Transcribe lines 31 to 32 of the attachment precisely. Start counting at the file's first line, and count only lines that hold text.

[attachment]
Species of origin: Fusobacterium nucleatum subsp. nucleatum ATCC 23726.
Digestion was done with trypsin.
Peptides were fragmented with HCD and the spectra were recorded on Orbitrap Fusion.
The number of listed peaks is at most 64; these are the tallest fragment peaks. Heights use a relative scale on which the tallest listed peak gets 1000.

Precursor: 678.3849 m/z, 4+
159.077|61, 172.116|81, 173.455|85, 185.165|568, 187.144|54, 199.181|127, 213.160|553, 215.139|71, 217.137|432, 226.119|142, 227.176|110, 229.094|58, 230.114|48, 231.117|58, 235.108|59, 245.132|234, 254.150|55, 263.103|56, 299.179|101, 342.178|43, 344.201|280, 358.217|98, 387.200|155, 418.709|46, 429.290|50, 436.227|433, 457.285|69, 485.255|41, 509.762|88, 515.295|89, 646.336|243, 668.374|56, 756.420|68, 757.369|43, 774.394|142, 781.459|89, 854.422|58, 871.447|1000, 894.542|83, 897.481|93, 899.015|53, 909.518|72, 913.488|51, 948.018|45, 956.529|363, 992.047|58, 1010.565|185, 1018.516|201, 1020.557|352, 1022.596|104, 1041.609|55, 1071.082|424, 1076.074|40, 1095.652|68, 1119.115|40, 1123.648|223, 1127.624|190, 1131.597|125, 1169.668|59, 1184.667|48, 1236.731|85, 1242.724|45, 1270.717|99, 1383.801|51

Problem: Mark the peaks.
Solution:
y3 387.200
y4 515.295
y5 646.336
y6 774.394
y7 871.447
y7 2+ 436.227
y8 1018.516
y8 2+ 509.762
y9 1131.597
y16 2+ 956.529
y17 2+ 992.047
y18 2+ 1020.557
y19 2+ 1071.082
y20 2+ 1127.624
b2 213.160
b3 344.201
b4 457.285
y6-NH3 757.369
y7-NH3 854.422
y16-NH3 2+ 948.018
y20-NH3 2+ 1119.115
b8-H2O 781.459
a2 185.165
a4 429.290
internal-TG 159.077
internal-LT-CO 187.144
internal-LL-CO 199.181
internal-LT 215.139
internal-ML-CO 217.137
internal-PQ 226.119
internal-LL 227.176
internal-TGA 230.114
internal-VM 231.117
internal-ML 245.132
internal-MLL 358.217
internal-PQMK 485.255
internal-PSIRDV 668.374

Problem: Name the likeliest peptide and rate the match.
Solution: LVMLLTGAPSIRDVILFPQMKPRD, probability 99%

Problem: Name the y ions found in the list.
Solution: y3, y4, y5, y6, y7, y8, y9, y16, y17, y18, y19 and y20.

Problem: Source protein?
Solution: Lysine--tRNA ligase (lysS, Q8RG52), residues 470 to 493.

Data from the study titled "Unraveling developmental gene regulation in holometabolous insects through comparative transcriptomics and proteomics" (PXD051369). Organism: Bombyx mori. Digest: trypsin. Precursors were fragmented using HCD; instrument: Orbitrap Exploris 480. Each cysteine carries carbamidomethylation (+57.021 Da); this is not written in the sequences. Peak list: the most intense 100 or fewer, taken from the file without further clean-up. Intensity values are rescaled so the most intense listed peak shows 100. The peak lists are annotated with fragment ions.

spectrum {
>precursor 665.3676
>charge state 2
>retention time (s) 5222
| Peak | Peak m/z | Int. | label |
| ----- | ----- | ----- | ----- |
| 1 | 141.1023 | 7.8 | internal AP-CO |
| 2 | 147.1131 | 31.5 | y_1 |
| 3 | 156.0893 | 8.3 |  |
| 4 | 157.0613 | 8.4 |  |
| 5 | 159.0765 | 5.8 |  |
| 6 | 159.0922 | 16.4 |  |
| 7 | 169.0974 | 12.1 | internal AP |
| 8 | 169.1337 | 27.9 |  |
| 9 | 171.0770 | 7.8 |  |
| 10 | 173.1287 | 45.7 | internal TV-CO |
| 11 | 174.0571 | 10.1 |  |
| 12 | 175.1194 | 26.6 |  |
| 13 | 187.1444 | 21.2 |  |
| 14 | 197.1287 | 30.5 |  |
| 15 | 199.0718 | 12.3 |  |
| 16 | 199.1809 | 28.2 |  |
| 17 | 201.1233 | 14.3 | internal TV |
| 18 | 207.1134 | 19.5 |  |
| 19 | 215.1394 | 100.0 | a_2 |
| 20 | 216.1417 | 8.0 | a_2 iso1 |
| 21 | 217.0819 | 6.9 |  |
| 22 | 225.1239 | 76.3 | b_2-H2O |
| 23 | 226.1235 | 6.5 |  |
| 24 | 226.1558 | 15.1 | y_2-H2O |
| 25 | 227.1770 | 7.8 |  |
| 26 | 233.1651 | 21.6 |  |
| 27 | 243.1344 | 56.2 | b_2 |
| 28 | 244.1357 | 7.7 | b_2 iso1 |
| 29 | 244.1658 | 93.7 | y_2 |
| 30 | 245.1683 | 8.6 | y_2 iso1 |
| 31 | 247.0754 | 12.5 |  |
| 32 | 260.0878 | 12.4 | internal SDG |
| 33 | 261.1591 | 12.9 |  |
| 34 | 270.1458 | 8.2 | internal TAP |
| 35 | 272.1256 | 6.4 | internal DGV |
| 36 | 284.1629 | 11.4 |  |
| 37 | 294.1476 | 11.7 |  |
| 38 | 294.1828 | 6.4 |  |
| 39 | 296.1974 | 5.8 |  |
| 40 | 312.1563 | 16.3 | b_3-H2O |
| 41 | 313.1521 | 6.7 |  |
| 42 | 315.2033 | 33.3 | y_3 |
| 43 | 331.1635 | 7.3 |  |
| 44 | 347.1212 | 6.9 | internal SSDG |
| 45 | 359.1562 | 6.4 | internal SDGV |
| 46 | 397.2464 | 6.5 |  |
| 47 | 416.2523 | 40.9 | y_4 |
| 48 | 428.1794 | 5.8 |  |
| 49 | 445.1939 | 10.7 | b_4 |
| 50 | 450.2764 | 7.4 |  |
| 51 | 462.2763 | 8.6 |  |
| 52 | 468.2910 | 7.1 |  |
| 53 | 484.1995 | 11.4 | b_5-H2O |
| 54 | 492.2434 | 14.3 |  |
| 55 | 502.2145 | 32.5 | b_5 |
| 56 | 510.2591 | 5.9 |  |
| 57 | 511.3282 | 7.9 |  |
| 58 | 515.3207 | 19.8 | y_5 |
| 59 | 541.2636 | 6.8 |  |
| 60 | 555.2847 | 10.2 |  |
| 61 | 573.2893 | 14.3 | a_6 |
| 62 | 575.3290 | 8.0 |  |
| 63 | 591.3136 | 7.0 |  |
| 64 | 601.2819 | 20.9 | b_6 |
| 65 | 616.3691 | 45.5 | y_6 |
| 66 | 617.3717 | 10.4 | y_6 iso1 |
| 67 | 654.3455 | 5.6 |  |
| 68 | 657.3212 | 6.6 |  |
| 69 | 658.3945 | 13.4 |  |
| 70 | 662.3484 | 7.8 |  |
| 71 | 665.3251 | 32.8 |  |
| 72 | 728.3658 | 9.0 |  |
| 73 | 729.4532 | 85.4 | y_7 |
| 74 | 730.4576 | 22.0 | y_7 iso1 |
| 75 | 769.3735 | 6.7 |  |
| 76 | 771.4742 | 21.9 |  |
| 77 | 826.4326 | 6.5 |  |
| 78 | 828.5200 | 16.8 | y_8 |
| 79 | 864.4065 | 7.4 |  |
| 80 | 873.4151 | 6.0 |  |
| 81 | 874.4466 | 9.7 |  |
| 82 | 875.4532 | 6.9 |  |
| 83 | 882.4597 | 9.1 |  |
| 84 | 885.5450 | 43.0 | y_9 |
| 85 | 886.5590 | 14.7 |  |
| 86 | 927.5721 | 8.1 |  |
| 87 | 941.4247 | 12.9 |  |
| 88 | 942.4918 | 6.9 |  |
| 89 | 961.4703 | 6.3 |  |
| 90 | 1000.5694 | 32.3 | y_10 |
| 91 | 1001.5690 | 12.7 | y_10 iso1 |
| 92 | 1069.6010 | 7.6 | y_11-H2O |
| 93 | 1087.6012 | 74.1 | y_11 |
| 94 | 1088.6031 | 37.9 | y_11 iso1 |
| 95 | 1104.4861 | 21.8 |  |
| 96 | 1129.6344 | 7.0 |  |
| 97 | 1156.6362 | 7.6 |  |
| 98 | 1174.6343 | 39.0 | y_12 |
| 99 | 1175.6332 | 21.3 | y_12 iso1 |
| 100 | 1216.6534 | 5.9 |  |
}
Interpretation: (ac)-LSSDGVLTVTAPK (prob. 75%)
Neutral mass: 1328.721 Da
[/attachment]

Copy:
a2 185.165
a4 429.290